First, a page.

Home of the 204th "A" Squadron.

Nigel's wife is actually the station commander.  I am not sure how many vessels they command, I certainly didn't see any, they may have been moored in the bay, but I have seen quite a few volunteer Coastguard in uniform around Dumaguete.

Big John checks the machines.
Eventually it was time to regretfully leave such a wonderful place as we didn't fancy the road back in the dark.  Canadian Mike had already left as he had things to attend to, being in the process of buildng a bamboo house and being completely dependent on local craftsmen who, whilst excellent at what they do, are not renowned for delivering on time.  Everything seems to be a problem and he got a call so he had to run. 

John and Dave both knew the route and I had made a point of remembering it.  It was a shame actually as we decided to go back the same way we had come and I had really looked forward to riding the delightfully named Old Spanish Road.  I just thought that was a terribly atmospheric name.  It is probably just a crappy unpaved Pinoy road but it sounded nice and was another thing to see.  Not to worry, I am going on the road again soon and will maybe run down it.  We had a quick pitstop at a lovely beach to stretch the legs and here is where we stopped.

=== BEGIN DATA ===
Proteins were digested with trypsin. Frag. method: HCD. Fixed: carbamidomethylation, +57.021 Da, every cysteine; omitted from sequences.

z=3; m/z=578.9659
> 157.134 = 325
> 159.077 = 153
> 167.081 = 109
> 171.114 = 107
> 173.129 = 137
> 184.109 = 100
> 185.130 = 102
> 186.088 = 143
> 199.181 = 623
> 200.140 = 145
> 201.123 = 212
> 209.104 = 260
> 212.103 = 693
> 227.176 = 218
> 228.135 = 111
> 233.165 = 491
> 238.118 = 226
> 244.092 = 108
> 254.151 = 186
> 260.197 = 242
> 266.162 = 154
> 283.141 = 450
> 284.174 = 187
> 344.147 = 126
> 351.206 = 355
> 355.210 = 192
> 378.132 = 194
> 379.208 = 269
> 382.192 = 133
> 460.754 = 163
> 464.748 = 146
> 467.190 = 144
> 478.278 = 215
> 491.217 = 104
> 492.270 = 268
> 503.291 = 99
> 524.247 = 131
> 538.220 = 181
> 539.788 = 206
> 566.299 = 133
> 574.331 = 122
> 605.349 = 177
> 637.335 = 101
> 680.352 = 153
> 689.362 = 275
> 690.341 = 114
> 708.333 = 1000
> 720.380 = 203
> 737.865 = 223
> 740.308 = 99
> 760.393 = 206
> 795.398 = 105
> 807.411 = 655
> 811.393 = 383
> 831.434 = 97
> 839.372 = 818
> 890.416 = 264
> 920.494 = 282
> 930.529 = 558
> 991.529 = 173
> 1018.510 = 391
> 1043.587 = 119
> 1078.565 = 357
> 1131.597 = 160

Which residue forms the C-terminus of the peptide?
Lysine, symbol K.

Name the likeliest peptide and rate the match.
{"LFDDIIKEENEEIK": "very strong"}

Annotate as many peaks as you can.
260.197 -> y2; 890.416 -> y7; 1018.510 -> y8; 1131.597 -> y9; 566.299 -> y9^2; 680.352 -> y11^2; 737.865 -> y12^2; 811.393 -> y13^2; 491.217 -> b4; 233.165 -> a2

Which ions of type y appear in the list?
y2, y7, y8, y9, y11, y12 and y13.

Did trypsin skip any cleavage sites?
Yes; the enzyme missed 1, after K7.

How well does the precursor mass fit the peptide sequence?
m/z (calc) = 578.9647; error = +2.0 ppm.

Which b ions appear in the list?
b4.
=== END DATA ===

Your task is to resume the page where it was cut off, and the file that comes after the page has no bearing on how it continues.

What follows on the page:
We all made it back in good order and it was a great day out which I won't forget in a long time.  OK, proper bikers will laugh at this but leave us alone, will you?  We had a lovely day out on little runaround bikes in glorious weather at a place I think you will agree is beautiful and we all came home happy.   In fairness, the proper big bikers here are, as I have mentioned, a very generous bunch and would have appreciated the ride.  Hopefully we might all get it together again, I believe the sandbar near Bais City has been mentioned for a run.

Seems like an appropriate place to break here, so I will.

Stay tuned.